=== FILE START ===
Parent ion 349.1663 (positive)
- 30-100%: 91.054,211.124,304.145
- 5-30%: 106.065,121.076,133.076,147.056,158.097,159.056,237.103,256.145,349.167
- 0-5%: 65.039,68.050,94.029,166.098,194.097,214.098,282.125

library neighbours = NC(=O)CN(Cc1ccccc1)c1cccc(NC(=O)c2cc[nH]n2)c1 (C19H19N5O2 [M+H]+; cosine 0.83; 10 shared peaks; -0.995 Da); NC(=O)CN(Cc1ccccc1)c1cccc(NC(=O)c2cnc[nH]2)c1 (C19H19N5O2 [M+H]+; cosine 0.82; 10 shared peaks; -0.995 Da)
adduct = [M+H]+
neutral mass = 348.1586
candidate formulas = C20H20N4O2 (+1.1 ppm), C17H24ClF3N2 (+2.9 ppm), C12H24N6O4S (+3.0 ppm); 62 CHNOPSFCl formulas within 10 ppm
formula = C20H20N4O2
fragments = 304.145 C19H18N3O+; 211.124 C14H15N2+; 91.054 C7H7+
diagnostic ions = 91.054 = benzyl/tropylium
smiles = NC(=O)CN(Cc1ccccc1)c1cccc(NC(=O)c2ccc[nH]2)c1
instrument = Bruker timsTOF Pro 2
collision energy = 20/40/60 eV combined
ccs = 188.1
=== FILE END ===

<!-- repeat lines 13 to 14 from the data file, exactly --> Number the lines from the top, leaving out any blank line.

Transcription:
instrument = Bruker timsTOF Pro 2
collision energy = 20/40/60 eV combined